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You Bring the Hardware, We’ll Bring the Software

Eugene Leychenko
Jun 1, 2016 · 3 min read

The rapid rise of startups was brought on because we all dropped the notion that a company has to do “everything”. By segmenting the markets, and biting off the piece that that company excels at, innovation could continue compounding at a steady rate.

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But this goes beyond just outsourcing a competency. Apple uses almost a dozen other companies to create the iPhone and makes almost no hardware in-house. Apple is a software company. By being located in the Valley, it has access to the best engineers and other talents that the US can offer. By allowing them to do what they do, they can create amazing firmware for the phone to operate on, and for their ecosystem to thrive on.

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Uber doesn’t own a single car. What people fail to understand is that there is no reason to own the commodity, if you are trying to create the non commoditized product — the AI brain. Cars and rides, in Uber’s case, are only training routines for their AI machine to learn all the roads of the world. That is why they will take full advantage of the fact that they don’t have to own their own fleet. By having an efficient marketplace, they can attract enough drivers to create the fleet for them.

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In addition, operating at a time where legislation is trying to understand the gig economy is opportunistic and short lived. Uber is having trouble turning a profit as it is. If legislation decides to treat it as a real company, Uber could pay up to an additional $4B out to its workers.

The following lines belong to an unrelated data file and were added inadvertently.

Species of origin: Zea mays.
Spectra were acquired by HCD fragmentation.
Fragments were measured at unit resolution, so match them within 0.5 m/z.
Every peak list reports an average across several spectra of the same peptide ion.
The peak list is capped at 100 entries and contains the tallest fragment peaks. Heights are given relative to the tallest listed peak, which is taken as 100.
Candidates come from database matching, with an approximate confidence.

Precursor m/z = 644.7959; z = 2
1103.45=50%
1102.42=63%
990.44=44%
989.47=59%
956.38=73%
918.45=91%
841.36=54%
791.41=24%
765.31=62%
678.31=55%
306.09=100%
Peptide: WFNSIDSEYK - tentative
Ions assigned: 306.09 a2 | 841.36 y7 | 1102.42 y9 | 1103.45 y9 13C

Logistics startups have an average valuation of $5M and AngelList has over 1100 of them. Their main value add is wrapping hundred year old technology (shipping, trucking, etc) in software. And with that software offer a suite of products that help employees. This can range from tracking of the cargo or individual freight to invoicing to paying employees.

What’s the play here?

Simple. Software will allow logistics companies to be more efficient. Logistics companies will seek more efficiency. Software companies will build more tools to fulfill those use cases. Logistic companies will enter more of their information into Software. Logistic companies will slowly become more reliant on Software. Software will be able to offer goods and eventually cut the Logistic companies out of the chain.

We have seen it happen with Dropshipping. Dropshipping is a retail fulfillment method where a store doesn’t keep the products it sells in stock. Instead, when a store sells a product, it purchases the item from a third party and has it shipped directly to the customer. As a result, the merchant never sees or handles the product.

The biggest difference between dropshipping and the standard retail model is that the selling merchant doesn’t stock or own inventory. Instead, the merchant purchases inventory as needed from a third party — usually a wholesaler or manufacturer — to fulfill orders.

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